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Apple Says iPhones With Third-Party Batteries Now Eligible for Repairs

iPhones with aftermarket batteries installed by third-party repair shops are now eligible for service at Genius Bars and Apple Authorized Service Providers, according to an internal Apple document obtained by MacRumors from three reliable sources. The change was first reported by French blog iGeneration.

iPhone X battery with pull tabs via iFixit

This is significant news for iPhone repairs, as the Genius Bar and AASPs were previously instructed to deny service of any kind for an iPhone with a third-party battery, regardless of the circumstances.

If the repair is unrelated to the battery, the Genius Bar and AASPs are now instructed to ignore the third-party battery and proceed with service as normal, according to Apple's internal document. This could include repairs to the display, logic board, microphones, and so forth, with normal fees applying.

If the repair is related to the battery itself, the Genius Bar and AASPs are now permitted to replace the third-party battery with an official Apple battery for the standard fee. Before starting the repair, the Genius Bar must drain the third-party battery to less than 60 percent of a charge.

In the event Apple cannot safely remove a third-party battery due to broken or missing battery tabs or excessive adhesive, the customer is entitled to an iPhone replacement at the standard whole-unit out-of-warranty price.

The updated guidelines went into effect Thursday and should apply worldwide. Apple will still decline service for iPhones with third-party logic boards, enclosures, microphones, Lightning connectors, headphone jacks, volume and sleep/wake buttons, TrueDepth sensor arrays, and certain other components.

iFixit's director of communications Kay-Kay Clapp:
This decision proves that now, more than ever, the third-party repair ecosystem is an integral part of maintaining Apple's high-quality customer experience. If Apple is getting enough third-party repaired phones for a policy change, they clearly don't have the reach or capacity to maintain all the iPhones that they've sold. All of us, including Apple, benefit from the service provided by the repair community.
Apple similarly loosened its repair policy for iPhones with third-party displays back in February 2017.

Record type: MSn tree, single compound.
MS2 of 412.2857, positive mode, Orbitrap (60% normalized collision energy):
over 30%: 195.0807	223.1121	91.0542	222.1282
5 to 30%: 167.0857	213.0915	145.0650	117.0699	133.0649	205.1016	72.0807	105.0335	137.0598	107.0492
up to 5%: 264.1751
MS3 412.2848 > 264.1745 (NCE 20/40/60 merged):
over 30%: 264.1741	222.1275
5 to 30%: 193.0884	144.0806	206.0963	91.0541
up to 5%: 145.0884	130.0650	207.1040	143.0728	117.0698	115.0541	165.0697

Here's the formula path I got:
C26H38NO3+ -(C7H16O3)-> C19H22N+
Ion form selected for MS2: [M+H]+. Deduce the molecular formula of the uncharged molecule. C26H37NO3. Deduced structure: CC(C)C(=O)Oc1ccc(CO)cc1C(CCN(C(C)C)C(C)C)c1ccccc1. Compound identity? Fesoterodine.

Updated on March 7 with minor correction about whole-unit replacement fee.



Top Rated Comments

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11 weeks ago

This is why Apple service is the best.

Ok.. let's not get ahead of ourselves...
Rating: 40 Votes
11 weeks ago

This is why Apple service is the best.


Apple shouldn't have denied repairs in the first place. That would have been good service.

I'm wondering if Apple's hand has been forced due to changes of law / threatened law suits in one or more countries?
Rating: 20 Votes
11 weeks ago
Good. About time
Rating: 12 Votes
11 weeks ago

Ok.. let's not get ahead of ourselves...

I agree with him. I’ve never been disappointed. Many’s the time where they’ve just handed me a new iPhone or iPad and sent me on my way. I’ve found if you know what you’re talking about (“here’s exactly what’s wrong, here’s how I know that this is the issue because here’s everything I’ve tried”) and polite, they treat you very well.
Rating: 10 Votes
11 weeks ago

I agree with him. I’ve never been disappointed.

Both you and City ignored...

I've yet to find any other tech products vendor that's better.

... the context of the post you quoted. [USER=1098461]@Baymowe335[/USER] stated "This is why Apple service is the best." This being Apple's decision to repair despite 3rd party batteries. No it's not. Apple should have been doing that all along. Apple has good service, there's no denying that. They also have some undeniable idiosyncratic regulations that defy common sense.
So yeah, we shouldn't get ahead of ourselves. Apple's service can be good. This just ain't the reason to proclaim it so.
Rating: 9 Votes
11 weeks ago
About f***ing time! I was once refused a repair to the logic board because I had previously replaced the battery with a non-Apple OEM one (and this was entirely unrelated to the problem). Not only could I not try and make a warranty claim on this, they wouldn't even let me pay for the repair; I was told that the phone had no place being serviced at an Apple store and my only option was to pay full price for a brand new phone.
Rating: 9 Votes
11 weeks ago
Good on Apple. This is welcome news for those who find themselves in a relevant situation.
Rating: 9 Votes
11 weeks ago
This should have always been the case, smh... Imagine if a dealership denied working on a car because you got a better aftermarket battery installed...
Rating: 9 Votes
11 weeks ago
By not servicing those devices, they were missing out on more revenue on out-of-warranty devices. Every dollar counts.
Rating: 9 Votes
11 weeks ago
Makes sense now that the $29 program is over.
Rating: 8 Votes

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